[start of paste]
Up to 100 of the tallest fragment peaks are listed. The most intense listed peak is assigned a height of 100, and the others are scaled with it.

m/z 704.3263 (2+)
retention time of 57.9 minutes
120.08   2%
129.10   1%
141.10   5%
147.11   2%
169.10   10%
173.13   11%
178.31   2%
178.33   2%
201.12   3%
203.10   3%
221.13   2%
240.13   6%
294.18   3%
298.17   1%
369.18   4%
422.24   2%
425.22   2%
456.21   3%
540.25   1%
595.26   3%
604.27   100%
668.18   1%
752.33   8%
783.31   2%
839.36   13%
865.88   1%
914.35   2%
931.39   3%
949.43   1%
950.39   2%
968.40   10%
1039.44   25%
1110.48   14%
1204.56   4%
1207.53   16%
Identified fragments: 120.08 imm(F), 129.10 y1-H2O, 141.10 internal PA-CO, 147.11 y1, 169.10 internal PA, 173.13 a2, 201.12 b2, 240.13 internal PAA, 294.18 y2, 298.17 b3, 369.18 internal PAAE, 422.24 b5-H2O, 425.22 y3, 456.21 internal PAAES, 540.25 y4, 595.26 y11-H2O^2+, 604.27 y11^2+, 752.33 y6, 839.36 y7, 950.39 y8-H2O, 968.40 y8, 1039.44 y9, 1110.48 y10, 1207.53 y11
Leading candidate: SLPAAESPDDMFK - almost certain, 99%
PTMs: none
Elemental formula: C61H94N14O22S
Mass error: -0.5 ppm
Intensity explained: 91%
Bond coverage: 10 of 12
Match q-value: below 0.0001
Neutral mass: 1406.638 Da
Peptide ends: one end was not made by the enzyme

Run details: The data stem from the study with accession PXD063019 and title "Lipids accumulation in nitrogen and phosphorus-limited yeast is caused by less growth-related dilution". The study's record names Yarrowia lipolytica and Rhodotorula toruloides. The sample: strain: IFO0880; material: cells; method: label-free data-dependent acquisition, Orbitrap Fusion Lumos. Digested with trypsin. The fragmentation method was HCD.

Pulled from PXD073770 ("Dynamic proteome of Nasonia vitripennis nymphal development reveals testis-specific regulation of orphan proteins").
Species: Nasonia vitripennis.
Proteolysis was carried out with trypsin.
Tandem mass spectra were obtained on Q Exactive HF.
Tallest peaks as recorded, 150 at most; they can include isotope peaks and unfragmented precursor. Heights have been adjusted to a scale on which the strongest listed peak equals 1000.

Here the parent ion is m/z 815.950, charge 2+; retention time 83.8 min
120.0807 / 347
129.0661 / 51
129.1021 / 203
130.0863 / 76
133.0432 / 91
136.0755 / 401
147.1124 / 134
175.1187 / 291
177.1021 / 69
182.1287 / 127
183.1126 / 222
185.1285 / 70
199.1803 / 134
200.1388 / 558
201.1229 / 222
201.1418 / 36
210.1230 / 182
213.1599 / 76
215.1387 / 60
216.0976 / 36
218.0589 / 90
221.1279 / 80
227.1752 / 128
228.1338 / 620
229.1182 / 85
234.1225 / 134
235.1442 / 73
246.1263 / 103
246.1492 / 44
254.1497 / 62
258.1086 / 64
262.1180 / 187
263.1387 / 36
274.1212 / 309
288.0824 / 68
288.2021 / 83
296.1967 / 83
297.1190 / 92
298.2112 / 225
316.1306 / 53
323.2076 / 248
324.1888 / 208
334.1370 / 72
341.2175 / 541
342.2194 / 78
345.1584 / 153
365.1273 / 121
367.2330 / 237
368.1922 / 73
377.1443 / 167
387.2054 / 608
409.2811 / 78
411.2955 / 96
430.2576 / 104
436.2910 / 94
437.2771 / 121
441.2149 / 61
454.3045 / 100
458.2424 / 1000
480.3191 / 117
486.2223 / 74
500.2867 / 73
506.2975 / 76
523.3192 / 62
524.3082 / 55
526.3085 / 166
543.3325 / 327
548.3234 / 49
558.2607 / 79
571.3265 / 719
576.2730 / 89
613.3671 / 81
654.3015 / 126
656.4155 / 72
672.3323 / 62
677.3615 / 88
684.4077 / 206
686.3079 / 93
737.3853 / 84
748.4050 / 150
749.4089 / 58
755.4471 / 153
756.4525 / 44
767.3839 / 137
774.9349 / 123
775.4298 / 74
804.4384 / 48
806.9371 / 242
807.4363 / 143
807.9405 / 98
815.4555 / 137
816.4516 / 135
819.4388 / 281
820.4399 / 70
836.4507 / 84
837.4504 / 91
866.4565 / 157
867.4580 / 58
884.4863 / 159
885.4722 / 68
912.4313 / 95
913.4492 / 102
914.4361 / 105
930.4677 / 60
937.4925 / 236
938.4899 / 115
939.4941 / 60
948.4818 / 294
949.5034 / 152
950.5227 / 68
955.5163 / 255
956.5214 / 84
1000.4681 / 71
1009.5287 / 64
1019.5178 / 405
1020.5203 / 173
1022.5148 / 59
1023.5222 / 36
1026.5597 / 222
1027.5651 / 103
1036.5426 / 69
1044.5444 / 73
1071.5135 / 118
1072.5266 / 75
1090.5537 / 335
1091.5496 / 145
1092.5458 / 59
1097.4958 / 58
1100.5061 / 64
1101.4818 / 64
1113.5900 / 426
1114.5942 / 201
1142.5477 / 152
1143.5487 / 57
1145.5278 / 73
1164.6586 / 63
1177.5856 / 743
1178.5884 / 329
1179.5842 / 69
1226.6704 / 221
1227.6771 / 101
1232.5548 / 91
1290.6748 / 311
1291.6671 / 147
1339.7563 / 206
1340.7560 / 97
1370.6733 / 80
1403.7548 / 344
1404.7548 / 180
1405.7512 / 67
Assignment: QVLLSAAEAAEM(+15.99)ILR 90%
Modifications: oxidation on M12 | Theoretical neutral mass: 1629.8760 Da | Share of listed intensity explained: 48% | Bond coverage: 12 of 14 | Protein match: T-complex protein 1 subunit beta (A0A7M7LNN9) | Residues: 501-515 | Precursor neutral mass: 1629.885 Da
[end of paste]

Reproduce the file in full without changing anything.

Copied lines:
Up to 100 of the tallest fragment peaks are listed. The most intense listed peak is assigned a height of 100, and the others are scaled with it.

m/z 704.3263 (2+)
retention time of 57.9 minutes
120.08   2%
129.10   1%
141.10   5%
147.11   2%
169.10   10%
173.13   11%
178.31   2%
178.33   2%
201.12   3%
203.10   3%
221.13   2%
240.13   6%
294.18   3%
298.17   1%
369.18   4%
422.24   2%
425.22   2%
456.21   3%
540.25   1%
595.26   3%
604.27   100%
668.18   1%
752.33   8%
783.31   2%
839.36   13%
865.88   1%
914.35   2%
931.39   3%
949.43   1%
950.39   2%
968.40   10%
1039.44   25%
1110.48   14%
1204.56   4%
1207.53   16%
Identified fragments: 120.08 imm(F), 129.10 y1-H2O, 141.10 internal PA-CO, 147.11 y1, 169.10 internal PA, 173.13 a2, 201.12 b2, 240.13 internal PAA, 294.18 y2, 298.17 b3, 369.18 internal PAAE, 422.24 b5-H2O, 425.22 y3, 456.21 internal PAAES, 540.25 y4, 595.26 y11-H2O^2+, 604.27 y11^2+, 752.33 y6, 839.36 y7, 950.39 y8-H2O, 968.40 y8, 1039.44 y9, 1110.48 y10, 1207.53 y11
Leading candidate: SLPAAESPDDMFK - almost certain, 99%
PTMs: none
Elemental formula: C61H94N14O22S
Mass error: -0.5 ppm
Intensity explained: 91%
Bond coverage: 10 of 12
Match q-value: below 0.0001
Neutral mass: 1406.638 Da
Peptide ends: one end was not made by the enzyme

Run details: The data stem from the study with accession PXD063019 and title "Lipids accumulation in nitrogen and phosphorus-limited yeast is caused by less growth-related dilution". The study's record names Yarrowia lipolytica and Rhodotorula toruloides. The sample: strain: IFO0880; material: cells; method: label-free data-dependent acquisition, Orbitrap Fusion Lumos. Digested with trypsin. The fragmentation method was HCD.

Pulled from PXD073770 ("Dynamic proteome of Nasonia vitripennis nymphal development reveals testis-specific regulation of orphan proteins").
Species: Nasonia vitripennis.
Proteolysis was carried out with trypsin.
Tandem mass spectra were obtained on Q Exactive HF.
Tallest peaks as recorded, 150 at most; they can include isotope peaks and unfragmented precursor. Heights have been adjusted to a scale on which the strongest listed peak equals 1000.

Here the parent ion is m/z 815.950, charge 2+; retention time 83.8 min
120.0807 / 347
129.0661 / 51
129.1021 / 203
130.0863 / 76
133.0432 / 91
136.0755 / 401
147.1124 / 134
175.1187 / 291
177.1021 / 69
182.1287 / 127
183.1126 / 222
185.1285 / 70
199.1803 / 134
200.1388 / 558
201.1229 / 222
201.1418 / 36
210.1230 / 182
213.1599 / 76
215.1387 / 60
216.0976 / 36
218.0589 / 90
221.1279 / 80
227.1752 / 128
228.1338 / 620
229.1182 / 85
234.1225 / 134
235.1442 / 73
246.1263 / 103
246.1492 / 44
254.1497 / 62
258.1086 / 64
262.1180 / 187
263.1387 / 36
274.1212 / 309
288.0824 / 68
288.2021 / 83
296.1967 / 83
297.1190 / 92
298.2112 / 225
316.1306 / 53
323.2076 / 248
324.1888 / 208
334.1370 / 72
341.2175 / 541
342.2194 / 78
345.1584 / 153
365.1273 / 121
367.2330 / 237
368.1922 / 73
377.1443 / 167
387.2054 / 608
409.2811 / 78
411.2955 / 96
430.2576 / 104
436.2910 / 94
437.2771 / 121
441.2149 / 61
454.3045 / 100
458.2424 / 1000
480.3191 / 117
486.2223 / 74
500.2867 / 73
506.2975 / 76
523.3192 / 62
524.3082 / 55
526.3085 / 166
543.3325 / 327
548.3234 / 49
558.2607 / 79
571.3265 / 719
576.2730 / 89
613.3671 / 81
654.3015 / 126
656.4155 / 72
672.3323 / 62
677.3615 / 88
684.4077 / 206
686.3079 / 93
737.3853 / 84
748.4050 / 150
749.4089 / 58
755.4471 / 153
756.4525 / 44
767.3839 / 137
774.9349 / 123
775.4298 / 74
804.4384 / 48
806.9371 / 242
807.4363 / 143
807.9405 / 98
815.4555 / 137
816.4516 / 135
819.4388 / 281
820.4399 / 70
836.4507 / 84
837.4504 / 91
866.4565 / 157
867.4580 / 58
884.4863 / 159
885.4722 / 68
912.4313 / 95
913.4492 / 102
914.4361 / 105
930.4677 / 60
937.4925 / 236
938.4899 / 115
939.4941 / 60
948.4818 / 294
949.5034 / 152
950.5227 / 68
955.5163 / 255
956.5214 / 84
1000.4681 / 71
1009.5287 / 64
1019.5178 / 405
1020.5203 / 173
1022.5148 / 59
1023.5222 / 36
1026.5597 / 222
1027.5651 / 103
1036.5426 / 69
1044.5444 / 73
1071.5135 / 118
1072.5266 / 75
1090.5537 / 335
1091.5496 / 145
1092.5458 / 59
1097.4958 / 58
1100.5061 / 64
1101.4818 / 64
1113.5900 / 426
1114.5942 / 201
1142.5477 / 152
1143.5487 / 57
1145.5278 / 73
1164.6586 / 63
1177.5856 / 743
1178.5884 / 329
1179.5842 / 69
1226.6704 / 221
1227.6771 / 101
1232.5548 / 91
1290.6748 / 311
1291.6671 / 147
1339.7563 / 206
1340.7560 / 97
1370.6733 / 80
1403.7548 / 344
1404.7548 / 180
1405.7512 / 67
Assignment: QVLLSAAEAAEM(+15.99)ILR 90%
Modifications: oxidation on M12 | Theoretical neutral mass: 1629.8760 Da | Share of listed intensity explained: 48% | Bond coverage: 12 of 14 | Protein match: T-complex protein 1 subunit beta (A0A7M7LNN9) | Residues: 501-515 | Precursor neutral mass: 1629.885 Da